In this talk Carl DiSalvo will present the Designs for Foraging project: an ongoing design research project that explores how the technologies and practices of precision agriculture might be appropriated to support urban foraging. More than just a technical investigation, the project probes the role of data in practices of communing and how design might participate in informal systems of care, and functions as a site for rethinking the role of academic design research.
Carl DiSalvo is an associate professor at the Georgia Institute of Technology, with appointments in the School of Interactive Computing and the School of Literature, Media, and Communication. At Georgia Tech he directs the Public Design Workshop: a research studio that explores the design and use of civic media. DiSalvo’s scholarship brings together theories and methods from design, the social sciences, and the humanities to study the social and political qualities and uses of computational technologies, and to prototype experimental systems and services. Much of his current researched is focused on smart cities, civic media, and emerging practices of community data science.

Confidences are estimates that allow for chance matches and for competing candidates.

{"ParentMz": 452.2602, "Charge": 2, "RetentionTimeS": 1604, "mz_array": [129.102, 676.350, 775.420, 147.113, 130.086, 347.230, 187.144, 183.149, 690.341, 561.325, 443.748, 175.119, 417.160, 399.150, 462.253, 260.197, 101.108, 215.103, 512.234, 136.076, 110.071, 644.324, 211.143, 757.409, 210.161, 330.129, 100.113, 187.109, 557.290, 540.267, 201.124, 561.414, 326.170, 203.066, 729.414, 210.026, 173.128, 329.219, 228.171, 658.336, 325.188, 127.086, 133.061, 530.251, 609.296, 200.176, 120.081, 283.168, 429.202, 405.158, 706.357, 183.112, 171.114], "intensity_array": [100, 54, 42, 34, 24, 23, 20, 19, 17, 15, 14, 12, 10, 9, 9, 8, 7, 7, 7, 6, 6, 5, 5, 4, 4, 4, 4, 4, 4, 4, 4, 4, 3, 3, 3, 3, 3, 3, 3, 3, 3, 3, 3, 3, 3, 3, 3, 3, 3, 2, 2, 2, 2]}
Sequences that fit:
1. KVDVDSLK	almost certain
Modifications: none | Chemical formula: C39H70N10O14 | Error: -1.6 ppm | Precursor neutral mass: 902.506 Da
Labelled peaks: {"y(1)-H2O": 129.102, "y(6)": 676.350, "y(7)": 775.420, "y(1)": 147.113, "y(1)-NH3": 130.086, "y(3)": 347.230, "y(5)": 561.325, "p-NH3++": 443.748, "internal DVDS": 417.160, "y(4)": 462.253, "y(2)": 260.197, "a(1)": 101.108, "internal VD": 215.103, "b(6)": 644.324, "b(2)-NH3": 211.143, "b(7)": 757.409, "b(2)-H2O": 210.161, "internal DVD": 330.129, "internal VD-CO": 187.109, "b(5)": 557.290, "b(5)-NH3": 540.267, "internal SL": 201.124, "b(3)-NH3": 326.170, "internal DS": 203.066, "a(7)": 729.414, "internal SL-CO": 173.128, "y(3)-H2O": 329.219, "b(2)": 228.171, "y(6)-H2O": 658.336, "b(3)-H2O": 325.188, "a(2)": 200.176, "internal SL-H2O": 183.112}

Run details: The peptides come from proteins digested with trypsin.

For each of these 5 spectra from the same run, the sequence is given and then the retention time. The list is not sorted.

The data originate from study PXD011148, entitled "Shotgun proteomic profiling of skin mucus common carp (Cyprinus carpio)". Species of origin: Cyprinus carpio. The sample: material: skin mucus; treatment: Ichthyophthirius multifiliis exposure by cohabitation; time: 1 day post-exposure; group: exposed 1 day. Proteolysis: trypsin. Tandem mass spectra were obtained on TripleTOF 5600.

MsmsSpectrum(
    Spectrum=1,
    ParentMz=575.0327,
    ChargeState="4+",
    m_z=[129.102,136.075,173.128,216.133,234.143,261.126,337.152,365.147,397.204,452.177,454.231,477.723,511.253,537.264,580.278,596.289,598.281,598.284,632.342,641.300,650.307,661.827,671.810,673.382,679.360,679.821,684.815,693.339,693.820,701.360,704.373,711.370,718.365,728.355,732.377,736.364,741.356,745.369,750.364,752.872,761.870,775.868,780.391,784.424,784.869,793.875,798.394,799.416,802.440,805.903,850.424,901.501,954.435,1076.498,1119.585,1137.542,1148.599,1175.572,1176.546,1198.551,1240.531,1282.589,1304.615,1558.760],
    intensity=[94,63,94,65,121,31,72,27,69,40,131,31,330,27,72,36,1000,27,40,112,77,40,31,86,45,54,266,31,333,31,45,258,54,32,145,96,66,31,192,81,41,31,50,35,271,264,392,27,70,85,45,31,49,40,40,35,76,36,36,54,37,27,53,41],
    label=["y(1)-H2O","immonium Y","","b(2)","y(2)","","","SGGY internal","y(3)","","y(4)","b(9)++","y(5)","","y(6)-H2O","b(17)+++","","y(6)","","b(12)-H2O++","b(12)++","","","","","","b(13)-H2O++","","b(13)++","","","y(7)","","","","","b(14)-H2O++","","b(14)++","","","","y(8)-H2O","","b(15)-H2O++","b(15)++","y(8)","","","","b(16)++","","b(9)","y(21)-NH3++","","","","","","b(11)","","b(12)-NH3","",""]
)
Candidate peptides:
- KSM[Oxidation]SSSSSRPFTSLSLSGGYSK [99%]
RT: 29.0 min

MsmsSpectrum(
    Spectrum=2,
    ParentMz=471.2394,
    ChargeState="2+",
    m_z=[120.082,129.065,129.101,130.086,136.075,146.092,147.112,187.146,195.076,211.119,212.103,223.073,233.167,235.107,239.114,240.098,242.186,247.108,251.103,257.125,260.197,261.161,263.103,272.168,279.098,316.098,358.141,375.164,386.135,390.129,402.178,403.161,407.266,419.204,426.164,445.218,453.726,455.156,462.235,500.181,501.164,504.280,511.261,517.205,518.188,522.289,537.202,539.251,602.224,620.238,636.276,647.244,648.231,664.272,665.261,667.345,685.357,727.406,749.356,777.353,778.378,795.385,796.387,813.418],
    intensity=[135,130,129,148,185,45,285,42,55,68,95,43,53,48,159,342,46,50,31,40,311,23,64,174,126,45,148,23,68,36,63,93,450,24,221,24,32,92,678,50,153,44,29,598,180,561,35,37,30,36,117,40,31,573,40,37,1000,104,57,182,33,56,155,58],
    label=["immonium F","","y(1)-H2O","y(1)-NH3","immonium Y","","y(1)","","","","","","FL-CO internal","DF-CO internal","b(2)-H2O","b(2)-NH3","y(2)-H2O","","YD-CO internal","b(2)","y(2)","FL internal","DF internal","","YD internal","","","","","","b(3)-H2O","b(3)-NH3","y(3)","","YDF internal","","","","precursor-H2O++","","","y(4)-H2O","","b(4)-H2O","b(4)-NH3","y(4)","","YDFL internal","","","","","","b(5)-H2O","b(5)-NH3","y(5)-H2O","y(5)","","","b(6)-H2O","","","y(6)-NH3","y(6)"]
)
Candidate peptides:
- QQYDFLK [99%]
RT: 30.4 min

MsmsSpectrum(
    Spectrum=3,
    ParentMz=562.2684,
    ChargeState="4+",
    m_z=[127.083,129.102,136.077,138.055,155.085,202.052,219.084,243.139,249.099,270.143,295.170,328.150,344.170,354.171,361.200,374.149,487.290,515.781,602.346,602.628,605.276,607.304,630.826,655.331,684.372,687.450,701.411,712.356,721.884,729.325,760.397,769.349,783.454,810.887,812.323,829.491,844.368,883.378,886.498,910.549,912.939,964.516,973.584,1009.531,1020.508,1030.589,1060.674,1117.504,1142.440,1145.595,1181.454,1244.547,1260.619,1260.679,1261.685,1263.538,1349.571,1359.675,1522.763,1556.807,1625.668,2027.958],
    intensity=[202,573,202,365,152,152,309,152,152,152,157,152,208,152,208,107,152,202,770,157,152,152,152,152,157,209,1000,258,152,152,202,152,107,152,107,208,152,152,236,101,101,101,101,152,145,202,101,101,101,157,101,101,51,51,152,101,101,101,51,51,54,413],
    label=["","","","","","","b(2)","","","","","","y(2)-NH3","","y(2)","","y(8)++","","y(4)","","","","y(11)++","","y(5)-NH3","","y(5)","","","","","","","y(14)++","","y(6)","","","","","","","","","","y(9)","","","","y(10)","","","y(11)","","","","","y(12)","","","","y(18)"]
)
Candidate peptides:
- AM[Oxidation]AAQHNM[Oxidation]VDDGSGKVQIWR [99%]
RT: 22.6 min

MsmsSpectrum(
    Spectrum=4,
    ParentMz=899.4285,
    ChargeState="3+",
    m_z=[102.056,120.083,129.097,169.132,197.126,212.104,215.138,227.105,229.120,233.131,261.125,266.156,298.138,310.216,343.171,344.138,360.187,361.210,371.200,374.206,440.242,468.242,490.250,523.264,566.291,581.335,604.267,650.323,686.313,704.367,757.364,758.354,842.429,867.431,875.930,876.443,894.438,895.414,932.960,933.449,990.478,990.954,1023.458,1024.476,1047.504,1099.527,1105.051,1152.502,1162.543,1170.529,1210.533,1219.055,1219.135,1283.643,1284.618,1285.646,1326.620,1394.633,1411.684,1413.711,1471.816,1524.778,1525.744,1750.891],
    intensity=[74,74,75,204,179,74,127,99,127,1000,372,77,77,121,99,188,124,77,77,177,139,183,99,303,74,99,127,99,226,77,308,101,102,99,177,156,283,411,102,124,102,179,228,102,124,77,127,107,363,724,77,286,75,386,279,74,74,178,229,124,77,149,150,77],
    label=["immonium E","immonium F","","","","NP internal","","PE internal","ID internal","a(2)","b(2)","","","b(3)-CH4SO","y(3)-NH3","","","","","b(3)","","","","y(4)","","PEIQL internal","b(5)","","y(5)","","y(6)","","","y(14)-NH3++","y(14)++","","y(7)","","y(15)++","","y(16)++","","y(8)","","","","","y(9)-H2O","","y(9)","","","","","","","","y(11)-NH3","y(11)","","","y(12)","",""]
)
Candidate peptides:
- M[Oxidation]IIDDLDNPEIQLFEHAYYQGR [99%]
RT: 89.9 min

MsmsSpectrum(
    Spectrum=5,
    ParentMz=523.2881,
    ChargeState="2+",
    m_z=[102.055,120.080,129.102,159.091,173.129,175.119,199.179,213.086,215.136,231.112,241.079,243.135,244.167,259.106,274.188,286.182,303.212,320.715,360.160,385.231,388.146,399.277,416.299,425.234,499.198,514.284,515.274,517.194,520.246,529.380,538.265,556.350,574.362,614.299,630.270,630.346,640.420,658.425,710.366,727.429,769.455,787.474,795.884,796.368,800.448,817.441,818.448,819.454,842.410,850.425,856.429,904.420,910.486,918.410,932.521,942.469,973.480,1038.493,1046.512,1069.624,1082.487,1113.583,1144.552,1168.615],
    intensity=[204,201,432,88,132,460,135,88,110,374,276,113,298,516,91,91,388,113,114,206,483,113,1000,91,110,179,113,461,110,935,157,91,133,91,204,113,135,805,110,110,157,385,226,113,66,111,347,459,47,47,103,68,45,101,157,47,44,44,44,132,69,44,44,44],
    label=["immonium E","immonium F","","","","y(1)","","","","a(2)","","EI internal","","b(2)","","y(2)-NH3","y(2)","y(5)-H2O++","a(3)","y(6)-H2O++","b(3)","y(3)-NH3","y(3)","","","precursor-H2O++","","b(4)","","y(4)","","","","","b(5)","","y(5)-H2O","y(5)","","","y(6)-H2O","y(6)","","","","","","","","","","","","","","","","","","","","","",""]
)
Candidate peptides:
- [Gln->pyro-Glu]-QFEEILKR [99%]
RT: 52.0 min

DiSalvo publishes regularly in design, science and technology studies, and human-computer interaction journals and conference proceedings. His first book, "Adversarial Design," is part of the Design Thinking, Design Theory series at MIT Press. He is also a co-editor of the MIT Press journal Design Issues. His experimental design work has been exhibited and supported by the ZKM (Center for Art & Media, Karlsruhe, Germany), Grey Area Foundation for the Arts (San Francisco), Times Square Arts Alliance, Science Gallery Dublin, and the Walker Arts Center (Minneapolis).